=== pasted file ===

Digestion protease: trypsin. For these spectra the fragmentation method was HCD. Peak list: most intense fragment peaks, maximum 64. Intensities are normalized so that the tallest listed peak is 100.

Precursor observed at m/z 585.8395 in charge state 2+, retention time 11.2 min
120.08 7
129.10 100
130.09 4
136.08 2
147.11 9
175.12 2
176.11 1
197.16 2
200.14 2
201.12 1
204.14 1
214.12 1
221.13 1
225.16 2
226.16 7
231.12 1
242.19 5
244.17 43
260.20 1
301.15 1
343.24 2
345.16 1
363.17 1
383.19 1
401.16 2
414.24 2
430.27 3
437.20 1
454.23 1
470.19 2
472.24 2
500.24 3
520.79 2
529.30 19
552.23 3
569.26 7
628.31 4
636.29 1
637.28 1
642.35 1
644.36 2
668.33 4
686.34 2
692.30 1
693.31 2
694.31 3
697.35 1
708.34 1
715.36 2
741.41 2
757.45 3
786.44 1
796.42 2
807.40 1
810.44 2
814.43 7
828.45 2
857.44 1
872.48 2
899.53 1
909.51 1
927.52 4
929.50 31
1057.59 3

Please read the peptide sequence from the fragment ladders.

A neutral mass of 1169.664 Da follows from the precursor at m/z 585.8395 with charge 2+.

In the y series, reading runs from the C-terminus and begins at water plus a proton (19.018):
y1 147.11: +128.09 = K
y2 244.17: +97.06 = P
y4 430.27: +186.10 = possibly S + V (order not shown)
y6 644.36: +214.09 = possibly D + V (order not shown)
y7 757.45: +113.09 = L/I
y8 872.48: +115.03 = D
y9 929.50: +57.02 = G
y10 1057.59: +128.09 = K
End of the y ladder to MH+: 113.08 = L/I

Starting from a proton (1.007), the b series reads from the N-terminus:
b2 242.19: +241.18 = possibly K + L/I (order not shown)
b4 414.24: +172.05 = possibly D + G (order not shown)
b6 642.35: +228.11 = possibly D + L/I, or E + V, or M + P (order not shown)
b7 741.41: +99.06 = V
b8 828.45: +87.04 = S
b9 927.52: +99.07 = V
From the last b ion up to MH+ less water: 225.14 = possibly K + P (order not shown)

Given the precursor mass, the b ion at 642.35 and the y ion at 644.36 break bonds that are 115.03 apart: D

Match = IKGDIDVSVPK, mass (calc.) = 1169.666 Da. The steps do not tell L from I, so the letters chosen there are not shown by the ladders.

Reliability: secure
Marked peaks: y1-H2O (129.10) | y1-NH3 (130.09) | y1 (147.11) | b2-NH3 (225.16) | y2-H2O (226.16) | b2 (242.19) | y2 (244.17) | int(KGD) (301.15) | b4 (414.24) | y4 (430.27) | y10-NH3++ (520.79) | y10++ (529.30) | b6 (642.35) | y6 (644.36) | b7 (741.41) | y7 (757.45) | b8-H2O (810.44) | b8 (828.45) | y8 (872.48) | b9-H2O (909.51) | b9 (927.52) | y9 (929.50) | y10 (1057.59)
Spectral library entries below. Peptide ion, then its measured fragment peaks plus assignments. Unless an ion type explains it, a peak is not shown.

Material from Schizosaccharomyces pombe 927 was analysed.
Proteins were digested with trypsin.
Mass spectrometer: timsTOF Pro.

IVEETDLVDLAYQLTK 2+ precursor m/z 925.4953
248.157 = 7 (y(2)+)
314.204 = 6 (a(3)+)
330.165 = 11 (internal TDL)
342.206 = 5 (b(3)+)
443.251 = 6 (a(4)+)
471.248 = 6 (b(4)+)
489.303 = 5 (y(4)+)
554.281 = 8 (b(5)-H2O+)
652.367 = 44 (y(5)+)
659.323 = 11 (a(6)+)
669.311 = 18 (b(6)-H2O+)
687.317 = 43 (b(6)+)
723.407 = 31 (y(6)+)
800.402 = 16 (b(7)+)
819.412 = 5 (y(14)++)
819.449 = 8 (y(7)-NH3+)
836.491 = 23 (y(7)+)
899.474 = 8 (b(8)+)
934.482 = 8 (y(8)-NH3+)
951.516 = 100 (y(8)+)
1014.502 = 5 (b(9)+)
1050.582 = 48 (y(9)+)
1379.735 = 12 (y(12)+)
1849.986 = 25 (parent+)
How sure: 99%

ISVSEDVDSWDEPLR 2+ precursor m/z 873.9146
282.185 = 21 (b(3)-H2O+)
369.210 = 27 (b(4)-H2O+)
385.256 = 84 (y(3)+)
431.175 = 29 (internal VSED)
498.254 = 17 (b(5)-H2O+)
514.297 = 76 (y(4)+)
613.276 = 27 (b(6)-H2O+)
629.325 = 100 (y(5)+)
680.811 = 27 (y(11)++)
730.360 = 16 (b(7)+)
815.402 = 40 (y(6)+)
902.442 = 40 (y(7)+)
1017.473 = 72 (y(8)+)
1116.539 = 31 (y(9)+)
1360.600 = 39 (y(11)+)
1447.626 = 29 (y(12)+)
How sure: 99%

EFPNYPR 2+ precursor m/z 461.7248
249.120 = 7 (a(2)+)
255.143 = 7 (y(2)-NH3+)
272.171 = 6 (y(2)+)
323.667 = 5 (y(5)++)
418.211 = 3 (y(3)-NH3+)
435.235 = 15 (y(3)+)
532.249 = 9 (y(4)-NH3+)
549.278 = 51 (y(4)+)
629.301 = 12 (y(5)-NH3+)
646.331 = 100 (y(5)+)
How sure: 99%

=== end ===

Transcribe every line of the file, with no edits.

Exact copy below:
Digestion protease: trypsin. For these spectra the fragmentation method was HCD. Peak list: most intense fragment peaks, maximum 64. Intensities are normalized so that the tallest listed peak is 100.

Precursor observed at m/z 585.8395 in charge state 2+, retention time 11.2 min
120.08 7
129.10 100
130.09 4
136.08 2
147.11 9
175.12 2
176.11 1
197.16 2
200.14 2
201.12 1
204.14 1
214.12 1
221.13 1
225.16 2
226.16 7
231.12 1
242.19 5
244.17 43
260.20 1
301.15 1
343.24 2
345.16 1
363.17 1
383.19 1
401.16 2
414.24 2
430.27 3
437.20 1
454.23 1
470.19 2
472.24 2
500.24 3
520.79 2
529.30 19
552.23 3
569.26 7
628.31 4
636.29 1
637.28 1
642.35 1
644.36 2
668.33 4
686.34 2
692.30 1
693.31 2
694.31 3
697.35 1
708.34 1
715.36 2
741.41 2
757.45 3
786.44 1
796.42 2
807.40 1
810.44 2
814.43 7
828.45 2
857.44 1
872.48 2
899.53 1
909.51 1
927.52 4
929.50 31
1057.59 3

Please read the peptide sequence from the fragment ladders.

A neutral mass of 1169.664 Da follows from the precursor at m/z 585.8395 with charge 2+.

In the y series, reading runs from the C-terminus and begins at water plus a proton (19.018):
y1 147.11: +128.09 = K
y2 244.17: +97.06 = P
y4 430.27: +186.10 = possibly S + V (order not shown)
y6 644.36: +214.09 = possibly D + V (order not shown)
y7 757.45: +113.09 = L/I
y8 872.48: +115.03 = D
y9 929.50: +57.02 = G
y10 1057.59: +128.09 = K
End of the y ladder to MH+: 113.08 = L/I

Starting from a proton (1.007), the b series reads from the N-terminus:
b2 242.19: +241.18 = possibly K + L/I (order not shown)
b4 414.24: +172.05 = possibly D + G (order not shown)
b6 642.35: +228.11 = possibly D + L/I, or E + V, or M + P (order not shown)
b7 741.41: +99.06 = V
b8 828.45: +87.04 = S
b9 927.52: +99.07 = V
From the last b ion up to MH+ less water: 225.14 = possibly K + P (order not shown)

Given the precursor mass, the b ion at 642.35 and the y ion at 644.36 break bonds that are 115.03 apart: D

Match = IKGDIDVSVPK, mass (calc.) = 1169.666 Da. The steps do not tell L from I, so the letters chosen there are not shown by the ladders.

Reliability: secure
Marked peaks: y1-H2O (129.10) | y1-NH3 (130.09) | y1 (147.11) | b2-NH3 (225.16) | y2-H2O (226.16) | b2 (242.19) | y2 (244.17) | int(KGD) (301.15) | b4 (414.24) | y4 (430.27) | y10-NH3++ (520.79) | y10++ (529.30) | b6 (642.35) | y6 (644.36) | b7 (741.41) | y7 (757.45) | b8-H2O (810.44) | b8 (828.45) | y8 (872.48) | b9-H2O (909.51) | b9 (927.52) | y9 (929.50) | y10 (1057.59)
Spectral library entries below. Peptide ion, then its measured fragment peaks plus assignments. Unless an ion type explains it, a peak is not shown.

Material from Schizosaccharomyces pombe 927 was analysed.
Proteins were digested with trypsin.
Mass spectrometer: timsTOF Pro.

IVEETDLVDLAYQLTK 2+ precursor m/z 925.4953
248.157 = 7 (y(2)+)
314.204 = 6 (a(3)+)
330.165 = 11 (internal TDL)
342.206 = 5 (b(3)+)
443.251 = 6 (a(4)+)
471.248 = 6 (b(4)+)
489.303 = 5 (y(4)+)
554.281 = 8 (b(5)-H2O+)
652.367 = 44 (y(5)+)
659.323 = 11 (a(6)+)
669.311 = 18 (b(6)-H2O+)
687.317 = 43 (b(6)+)
723.407 = 31 (y(6)+)
800.402 = 16 (b(7)+)
819.412 = 5 (y(14)++)
819.449 = 8 (y(7)-NH3+)
836.491 = 23 (y(7)+)
899.474 = 8 (b(8)+)
934.482 = 8 (y(8)-NH3+)
951.516 = 100 (y(8)+)
1014.502 = 5 (b(9)+)
1050.582 = 48 (y(9)+)
1379.735 = 12 (y(12)+)
1849.986 = 25 (parent+)
How sure: 99%

ISVSEDVDSWDEPLR 2+ precursor m/z 873.9146
282.185 = 21 (b(3)-H2O+)
369.210 = 27 (b(4)-H2O+)
385.256 = 84 (y(3)+)
431.175 = 29 (internal VSED)
498.254 = 17 (b(5)-H2O+)
514.297 = 76 (y(4)+)
613.276 = 27 (b(6)-H2O+)
629.325 = 100 (y(5)+)
680.811 = 27 (y(11)++)
730.360 = 16 (b(7)+)
815.402 = 40 (y(6)+)
902.442 = 40 (y(7)+)
1017.473 = 72 (y(8)+)
1116.539 = 31 (y(9)+)
1360.600 = 39 (y(11)+)
1447.626 = 29 (y(12)+)
How sure: 99%

EFPNYPR 2+ precursor m/z 461.7248
249.120 = 7 (a(2)+)
255.143 = 7 (y(2)-NH3+)
272.171 = 6 (y(2)+)
323.667 = 5 (y(5)++)
418.211 = 3 (y(3)-NH3+)
435.235 = 15 (y(3)+)
532.249 = 9 (y(4)-NH3+)
549.278 = 51 (y(4)+)
629.301 = 12 (y(5)-NH3+)
646.331 = 100 (y(5)+)
How sure: 99%